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Title: Honey, I “Shrunk” the Carrot

Author(s): Carol Ann Drane, Lois Eppich, and Mary Lee Ruch

Grade Suitability: 3, 4, 5, 6, 7, 8

Scope: Science, Math, and Reading

Sequence: Life Sciences

Length: 2 class periods

Background:

Osmosis is the diffusion of water through a membrane. A carrot is made up of tiny units called cells that are surrounded by cell membranes. The cell membrane keeps cell parts inside and protected. While this membrane stops most things, water can pass through it.

Water moves through cell membranes towards higher concentrations of dissolved chemicals. When the carrot is soaking in salt water (a hypertonic solution) the water found in the carrot's cell will move into the salty water to equalize the amount of water inside and outside the cells' membranes. As more and more of the cells lose water, the carrot becomes soft and flexible.

When the carrot is placed in the fresh water (hypertonic solution), the reverse happens. The fresh water around the carrot will move into the carrot's cells. The string will appear to tighten around the carrot as the carrot swells with water.

Objectives:

The students will be able to :

  1. The learner will understand the process of osmosis.
  2. The student will use a scale to measure the weight of a carrot before and after soaking in a solution.
  3. The students will make observations and predictions based on current knowledge.

Materials:

  • Two beakers
  • String
  • Ruler
  • Salt
  • Carrot – pre-sliced in half lengthwise
  • Paper and pencil
  • Microscope
  • Balance Scale

Setting:
The activity may occur in the classroom in small cooperative groups.

Activity Description:

  1. Fill two beakers with equal amounts of water.
  2. Add 4 teaspoons salt to one beaker and label it “Salt Water.”
  3. Determine the mass of each of the two pieces if carrot and record that data.
  4. Cut a carrot in half. Tightly tie a piece of string mid way on each carrot pieces.
  5. Place one carrot half in the “Salt Water” beaker. Place the other carrot in the “Fresh Water” beaker. Allow carrots to remain undisturbed for 24 hours.
  6. Form a hypothesis.
  7. Remove carrots and observe them and the tightness of the strings. Record data.
  8. Determine the mass of each piece of carrot and record the data.

    Sample Data Sheet

     

    Original Mass

    24- Hr. Mass

    Difference in Mass (+/-)

    Observation of String

     

    Carrot Piece #1

    Freshwater

     

     

     

     

    Carrot Piece #2

    Saltwater

     

     

     

     

Extensions:

  1. Use different vegetables in the solution.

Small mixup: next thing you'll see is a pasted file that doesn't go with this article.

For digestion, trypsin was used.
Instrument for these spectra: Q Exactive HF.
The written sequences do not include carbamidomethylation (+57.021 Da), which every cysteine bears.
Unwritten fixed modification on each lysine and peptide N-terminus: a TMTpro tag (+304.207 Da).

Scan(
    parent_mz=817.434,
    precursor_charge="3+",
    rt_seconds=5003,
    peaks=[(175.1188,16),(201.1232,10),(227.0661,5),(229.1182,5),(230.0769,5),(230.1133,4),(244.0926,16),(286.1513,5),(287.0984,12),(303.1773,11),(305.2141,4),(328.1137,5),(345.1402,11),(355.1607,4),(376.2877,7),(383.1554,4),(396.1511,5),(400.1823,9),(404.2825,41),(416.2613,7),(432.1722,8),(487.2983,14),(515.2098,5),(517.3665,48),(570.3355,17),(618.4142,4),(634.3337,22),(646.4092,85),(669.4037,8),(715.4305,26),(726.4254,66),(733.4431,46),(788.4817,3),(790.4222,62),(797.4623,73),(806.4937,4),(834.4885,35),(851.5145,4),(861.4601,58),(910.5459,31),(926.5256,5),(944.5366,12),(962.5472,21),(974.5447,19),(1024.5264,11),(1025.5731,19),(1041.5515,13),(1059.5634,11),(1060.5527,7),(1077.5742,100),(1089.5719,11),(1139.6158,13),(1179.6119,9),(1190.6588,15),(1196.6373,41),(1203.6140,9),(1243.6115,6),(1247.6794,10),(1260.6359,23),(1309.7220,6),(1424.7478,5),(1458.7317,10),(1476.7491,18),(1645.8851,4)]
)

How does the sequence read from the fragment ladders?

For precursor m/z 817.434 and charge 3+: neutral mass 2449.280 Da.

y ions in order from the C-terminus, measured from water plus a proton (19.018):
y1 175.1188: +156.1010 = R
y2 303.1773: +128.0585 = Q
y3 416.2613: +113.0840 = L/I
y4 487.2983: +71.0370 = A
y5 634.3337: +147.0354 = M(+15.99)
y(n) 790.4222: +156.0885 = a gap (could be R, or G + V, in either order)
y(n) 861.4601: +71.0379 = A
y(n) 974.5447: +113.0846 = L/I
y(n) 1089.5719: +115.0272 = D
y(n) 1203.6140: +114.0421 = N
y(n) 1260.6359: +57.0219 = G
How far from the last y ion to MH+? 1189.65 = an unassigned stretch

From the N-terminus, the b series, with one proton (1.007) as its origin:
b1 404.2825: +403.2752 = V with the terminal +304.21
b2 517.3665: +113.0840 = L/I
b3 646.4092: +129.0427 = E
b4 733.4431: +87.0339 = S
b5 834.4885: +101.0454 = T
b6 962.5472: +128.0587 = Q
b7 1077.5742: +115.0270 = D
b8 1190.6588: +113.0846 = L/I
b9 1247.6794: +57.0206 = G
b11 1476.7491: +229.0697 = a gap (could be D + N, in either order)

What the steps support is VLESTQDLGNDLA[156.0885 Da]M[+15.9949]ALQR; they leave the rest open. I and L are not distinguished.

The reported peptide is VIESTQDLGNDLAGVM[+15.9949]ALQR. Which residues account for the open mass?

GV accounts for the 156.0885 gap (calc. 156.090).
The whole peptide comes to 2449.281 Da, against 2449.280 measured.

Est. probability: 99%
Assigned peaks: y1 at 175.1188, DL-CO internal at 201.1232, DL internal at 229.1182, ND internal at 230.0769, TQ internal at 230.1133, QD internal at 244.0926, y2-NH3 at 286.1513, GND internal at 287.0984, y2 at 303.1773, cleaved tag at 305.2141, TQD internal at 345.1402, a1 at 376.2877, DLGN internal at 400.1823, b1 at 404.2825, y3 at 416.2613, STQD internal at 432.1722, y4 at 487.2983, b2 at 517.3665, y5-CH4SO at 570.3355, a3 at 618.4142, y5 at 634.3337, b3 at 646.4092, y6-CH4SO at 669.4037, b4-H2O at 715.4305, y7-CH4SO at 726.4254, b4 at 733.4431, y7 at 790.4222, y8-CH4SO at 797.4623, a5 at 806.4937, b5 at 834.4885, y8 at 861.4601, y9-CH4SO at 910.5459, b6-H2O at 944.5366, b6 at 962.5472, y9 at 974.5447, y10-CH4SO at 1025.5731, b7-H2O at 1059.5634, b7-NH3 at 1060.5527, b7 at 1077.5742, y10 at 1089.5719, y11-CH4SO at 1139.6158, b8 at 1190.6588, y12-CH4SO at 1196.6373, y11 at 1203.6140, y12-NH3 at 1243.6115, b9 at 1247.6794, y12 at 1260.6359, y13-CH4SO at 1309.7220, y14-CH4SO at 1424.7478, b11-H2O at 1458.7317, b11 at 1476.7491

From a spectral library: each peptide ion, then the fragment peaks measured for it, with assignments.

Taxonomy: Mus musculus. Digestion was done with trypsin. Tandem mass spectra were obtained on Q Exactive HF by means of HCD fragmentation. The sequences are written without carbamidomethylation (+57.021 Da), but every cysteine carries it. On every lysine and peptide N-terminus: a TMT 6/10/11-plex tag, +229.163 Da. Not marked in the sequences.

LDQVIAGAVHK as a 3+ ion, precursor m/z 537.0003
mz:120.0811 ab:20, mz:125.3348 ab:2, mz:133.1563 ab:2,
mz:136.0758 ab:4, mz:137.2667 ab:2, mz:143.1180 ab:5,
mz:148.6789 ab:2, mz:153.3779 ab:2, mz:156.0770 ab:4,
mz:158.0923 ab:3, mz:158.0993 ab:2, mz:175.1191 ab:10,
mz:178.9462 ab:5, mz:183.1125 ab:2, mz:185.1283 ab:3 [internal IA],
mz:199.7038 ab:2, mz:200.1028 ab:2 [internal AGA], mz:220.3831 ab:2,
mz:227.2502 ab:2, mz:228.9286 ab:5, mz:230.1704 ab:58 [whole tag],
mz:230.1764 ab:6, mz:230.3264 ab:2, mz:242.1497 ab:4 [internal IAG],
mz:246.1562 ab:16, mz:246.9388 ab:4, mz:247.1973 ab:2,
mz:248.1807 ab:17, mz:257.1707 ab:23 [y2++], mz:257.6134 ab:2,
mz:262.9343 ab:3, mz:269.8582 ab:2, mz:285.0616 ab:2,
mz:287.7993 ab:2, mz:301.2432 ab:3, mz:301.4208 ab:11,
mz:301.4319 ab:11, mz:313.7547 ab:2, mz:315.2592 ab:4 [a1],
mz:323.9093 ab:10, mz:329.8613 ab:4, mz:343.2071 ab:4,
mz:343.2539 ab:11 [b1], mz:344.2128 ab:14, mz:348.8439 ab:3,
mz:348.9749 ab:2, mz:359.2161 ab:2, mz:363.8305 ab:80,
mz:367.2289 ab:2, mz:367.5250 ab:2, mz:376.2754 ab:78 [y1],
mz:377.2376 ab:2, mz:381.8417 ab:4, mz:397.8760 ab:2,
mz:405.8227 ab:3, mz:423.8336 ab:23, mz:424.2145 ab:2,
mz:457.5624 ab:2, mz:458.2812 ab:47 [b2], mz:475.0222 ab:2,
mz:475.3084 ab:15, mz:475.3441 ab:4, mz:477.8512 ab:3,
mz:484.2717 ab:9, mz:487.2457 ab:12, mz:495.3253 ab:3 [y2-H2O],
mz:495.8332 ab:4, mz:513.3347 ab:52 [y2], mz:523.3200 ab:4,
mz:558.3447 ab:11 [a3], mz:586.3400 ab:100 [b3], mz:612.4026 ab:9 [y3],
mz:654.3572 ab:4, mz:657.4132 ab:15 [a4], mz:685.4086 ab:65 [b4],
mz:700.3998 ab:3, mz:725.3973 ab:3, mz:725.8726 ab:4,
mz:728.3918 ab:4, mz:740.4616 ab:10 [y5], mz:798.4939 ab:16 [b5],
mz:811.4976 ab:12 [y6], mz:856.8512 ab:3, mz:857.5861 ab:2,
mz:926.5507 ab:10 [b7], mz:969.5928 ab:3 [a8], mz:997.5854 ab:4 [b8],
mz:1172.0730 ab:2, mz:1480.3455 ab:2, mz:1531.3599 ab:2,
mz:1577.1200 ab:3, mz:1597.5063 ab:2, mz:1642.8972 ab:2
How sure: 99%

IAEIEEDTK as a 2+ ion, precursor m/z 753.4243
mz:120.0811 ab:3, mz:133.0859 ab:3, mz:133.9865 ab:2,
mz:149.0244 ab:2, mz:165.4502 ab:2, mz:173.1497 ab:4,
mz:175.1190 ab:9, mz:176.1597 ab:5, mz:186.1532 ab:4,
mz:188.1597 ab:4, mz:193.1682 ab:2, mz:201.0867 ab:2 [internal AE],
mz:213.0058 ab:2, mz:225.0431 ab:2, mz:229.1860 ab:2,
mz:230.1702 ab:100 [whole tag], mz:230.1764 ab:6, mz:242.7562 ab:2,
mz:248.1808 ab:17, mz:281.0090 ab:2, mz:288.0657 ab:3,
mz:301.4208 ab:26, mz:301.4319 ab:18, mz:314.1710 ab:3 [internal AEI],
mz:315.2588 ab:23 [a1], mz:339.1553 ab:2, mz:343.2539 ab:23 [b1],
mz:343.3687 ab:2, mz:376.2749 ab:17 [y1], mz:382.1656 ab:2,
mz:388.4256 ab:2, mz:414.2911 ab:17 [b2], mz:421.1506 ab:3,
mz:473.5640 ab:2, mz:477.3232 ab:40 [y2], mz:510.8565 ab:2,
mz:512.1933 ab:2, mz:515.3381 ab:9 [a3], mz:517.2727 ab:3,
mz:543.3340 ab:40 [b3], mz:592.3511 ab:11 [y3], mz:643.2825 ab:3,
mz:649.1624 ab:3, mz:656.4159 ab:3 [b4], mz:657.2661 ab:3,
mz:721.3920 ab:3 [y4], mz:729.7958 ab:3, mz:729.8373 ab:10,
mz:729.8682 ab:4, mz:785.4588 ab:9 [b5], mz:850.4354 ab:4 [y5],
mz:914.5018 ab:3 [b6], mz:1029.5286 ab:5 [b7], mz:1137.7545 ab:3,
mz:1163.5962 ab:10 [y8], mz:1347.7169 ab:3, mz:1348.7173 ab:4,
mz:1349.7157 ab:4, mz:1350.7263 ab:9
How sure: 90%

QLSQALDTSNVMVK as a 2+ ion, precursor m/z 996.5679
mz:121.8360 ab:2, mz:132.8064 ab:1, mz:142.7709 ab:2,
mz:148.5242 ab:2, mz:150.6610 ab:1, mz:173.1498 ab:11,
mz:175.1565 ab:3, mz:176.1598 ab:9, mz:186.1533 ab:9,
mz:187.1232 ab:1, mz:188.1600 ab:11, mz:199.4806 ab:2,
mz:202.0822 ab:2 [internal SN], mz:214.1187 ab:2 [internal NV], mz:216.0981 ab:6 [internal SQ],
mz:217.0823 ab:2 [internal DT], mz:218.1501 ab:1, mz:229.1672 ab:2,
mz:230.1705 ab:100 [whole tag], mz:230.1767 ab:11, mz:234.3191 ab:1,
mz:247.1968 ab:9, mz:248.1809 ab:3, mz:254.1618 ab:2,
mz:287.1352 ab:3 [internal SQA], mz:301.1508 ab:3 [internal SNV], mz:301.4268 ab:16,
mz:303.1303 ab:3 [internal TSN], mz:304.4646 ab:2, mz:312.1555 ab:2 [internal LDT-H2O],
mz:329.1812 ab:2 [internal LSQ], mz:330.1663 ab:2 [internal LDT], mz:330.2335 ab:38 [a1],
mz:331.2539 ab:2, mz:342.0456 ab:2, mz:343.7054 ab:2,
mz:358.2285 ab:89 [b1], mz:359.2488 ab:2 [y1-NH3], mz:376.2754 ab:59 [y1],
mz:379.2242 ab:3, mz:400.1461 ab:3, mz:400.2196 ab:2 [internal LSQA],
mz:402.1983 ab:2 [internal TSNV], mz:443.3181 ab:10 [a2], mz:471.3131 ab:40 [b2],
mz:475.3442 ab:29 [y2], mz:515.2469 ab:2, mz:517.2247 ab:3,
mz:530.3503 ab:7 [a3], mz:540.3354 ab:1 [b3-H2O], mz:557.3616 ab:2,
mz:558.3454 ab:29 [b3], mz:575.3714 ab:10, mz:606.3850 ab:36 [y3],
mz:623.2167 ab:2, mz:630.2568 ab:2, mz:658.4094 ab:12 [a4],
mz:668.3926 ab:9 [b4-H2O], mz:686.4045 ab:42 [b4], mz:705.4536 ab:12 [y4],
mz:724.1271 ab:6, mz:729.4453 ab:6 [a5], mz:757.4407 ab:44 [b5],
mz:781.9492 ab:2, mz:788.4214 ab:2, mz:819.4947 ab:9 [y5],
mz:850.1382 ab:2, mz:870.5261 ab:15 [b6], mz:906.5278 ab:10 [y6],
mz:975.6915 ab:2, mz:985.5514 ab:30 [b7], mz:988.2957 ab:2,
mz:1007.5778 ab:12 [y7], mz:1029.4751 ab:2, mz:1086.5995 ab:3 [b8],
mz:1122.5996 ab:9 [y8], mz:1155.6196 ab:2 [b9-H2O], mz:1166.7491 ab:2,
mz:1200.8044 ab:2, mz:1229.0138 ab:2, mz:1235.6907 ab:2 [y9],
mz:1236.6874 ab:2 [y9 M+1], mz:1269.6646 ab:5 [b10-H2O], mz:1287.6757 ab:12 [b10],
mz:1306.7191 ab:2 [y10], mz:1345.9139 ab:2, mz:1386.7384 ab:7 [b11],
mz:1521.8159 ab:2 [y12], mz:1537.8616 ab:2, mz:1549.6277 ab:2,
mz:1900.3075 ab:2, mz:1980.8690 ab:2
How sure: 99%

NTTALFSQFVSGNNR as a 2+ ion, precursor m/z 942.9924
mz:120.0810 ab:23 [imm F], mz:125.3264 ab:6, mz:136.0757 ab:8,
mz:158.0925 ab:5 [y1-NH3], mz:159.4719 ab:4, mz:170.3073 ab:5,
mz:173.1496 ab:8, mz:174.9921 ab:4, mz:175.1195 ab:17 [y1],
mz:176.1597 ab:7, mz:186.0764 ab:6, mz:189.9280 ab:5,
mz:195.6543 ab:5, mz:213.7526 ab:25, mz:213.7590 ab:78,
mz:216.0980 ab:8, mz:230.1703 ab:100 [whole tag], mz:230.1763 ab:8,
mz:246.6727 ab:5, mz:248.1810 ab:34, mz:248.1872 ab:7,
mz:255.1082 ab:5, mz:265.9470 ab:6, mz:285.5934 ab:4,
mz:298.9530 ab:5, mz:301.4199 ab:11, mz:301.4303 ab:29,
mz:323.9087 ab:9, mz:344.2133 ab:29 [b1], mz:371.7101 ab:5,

2. Use dye in the solution.
  3. Relate osmosis to humans and why we need to keep ourselves hydrated.
  4. Use a microscope to view and draw the cells before and after soaking.

Evaluation:

  1. Did the thread become loose in fresh water or salt water?
  2. Did the thread become tight in fresh water or salt water?
  3. Did the carrot develop a soft texture in fresh water or salt water?
  4. Did the carrot develop a firm texture in fresh water or salt water?
  5. In which type of water did the carrot cells increase due to turgor pressure (fresh water or salt water?) YOU MUST HAVE A MICROSCOPE TO ANSWER THIS QUESTION.
  6. In which type of water did the carrot cells decrease in cell size (fresh water or salt water?)
  7. Was there a loss of water by cells in fresh water or salt water?
  8. Did the cells gain water in either fresh water or salt water?

Optional Higher Level Questions:

  1. What was the purpose of tying thread around each carrot?
  2. In which kind of water did the carrot cells lose water?
  3. What evidence supports your conclusion?
  4. In which kind of water did the carrot cells gain water?
  5. What evidence did you use to draw this conclusion?
  6. What do you think would happen to human blood cells if they were placed in a beaker of salt water?

Ocean Science Literacy Standards:
5d  -  Ocean biology provides many unique examples of life cycles, adaptations and important relationships among organisms (such as symbiosis, predator-prey dynamics and energy transfer) that do not occur on land.

5f  -  Ocean habitats are defined by environmental factors. Due to interactions of abiotic factors such as salinity, temperature, oxygen, pH, light, nutrients, pressure, substrate and circulation, ocean life is not evenly distributed temporally or spatially, i.e., it is “patchy”. Some regions of the ocean support more diverse and abundant life than anywhere on Earth, while much of the ocean is considered a desert.

National Science Education Standards:
Overall  -  Unifying concepts and processes in science

A  -  Science as inquiry

B  -  Physical science

C  -  Life science

D  -  Earth and space science

References: